ISIS posts pictures of Xtian women threatening that they will become sex slaves if ransoms are not paid
Kidnapping infidels and releasing them for ransom or killing them, as well as enslaving them if that option is deemed most advantageous for the Muslims, is fully sanctioned in Islamic law: “As for the captives, the amir [ruler] has the choice of taking the most beneficial action of four possibilities: the first to put them to death by cutting their necks; the second, to enslave them and apply the laws of slavery regarding their sale and manumission; the third, to ransom them in exchange for goods or prisoners; and fourth, to show favor to them and pardon them. Allah, may he be exalted, says, ‘When you encounter those [infidels] who deny [the Truth=Islam] then strike [their] necks’ (Qur’an sura 47, verse 4)” — Abu’l-Hasan al-Mawardi, al-Ahkam as-Sultaniyyah (The Laws of Islamic Governance), trans. by Dr. Asadullah Yate, (London), Ta-Ha Publishers Ltd., 1996, p. 192.
“ISIS post pictures of ‘Christian women kidnapped in Syria threatening that they will become sex slaves if ransom is not paid,’” by Jay Akbar, Mailonline, August 15, 2015 (thanks to The Religion of Peace):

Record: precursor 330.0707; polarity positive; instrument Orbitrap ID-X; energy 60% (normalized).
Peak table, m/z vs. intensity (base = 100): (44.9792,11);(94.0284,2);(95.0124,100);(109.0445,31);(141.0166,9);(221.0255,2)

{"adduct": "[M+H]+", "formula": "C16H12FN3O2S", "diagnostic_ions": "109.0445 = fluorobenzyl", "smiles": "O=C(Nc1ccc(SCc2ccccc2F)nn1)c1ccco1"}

Disturbing images which have appeared online could be of three Assyrian Christian women ISIS abducted in February.
In three ‘leaked’ images shared on social media, the women hold pieces of paper on which their names and a date – July 27, 2015 – are written.
It is feared this means they will be sold to ISIS fighters if their families or charities do not pay ransom for their release, although no figure appears on the signs they hold.
On Tuesday, ISIS released 22 of more than 220 Christians they snatched from several Assyrian farming communities it raided in Iraq’s north-eastern Hassakeh province, Syria, earlier this year.
The Assyrian Federation of Sweden has told MailOnline the women’s surnames resemble those of families who lived in the region, although they cannot completely verify they are Christians.
It also said the theory of them being ransomed off to fund ISIS is plausible but, once again, difficult to confirm.
One woman stands over her young daughter holding a sign which reads Susan Elias along with the date July 27, 2015.
The second, who is alone, is called Hannaa Assaf Youssef. The third woman is surrounded by what appears to be her own three children but the writing on the sign could not be made out accurately.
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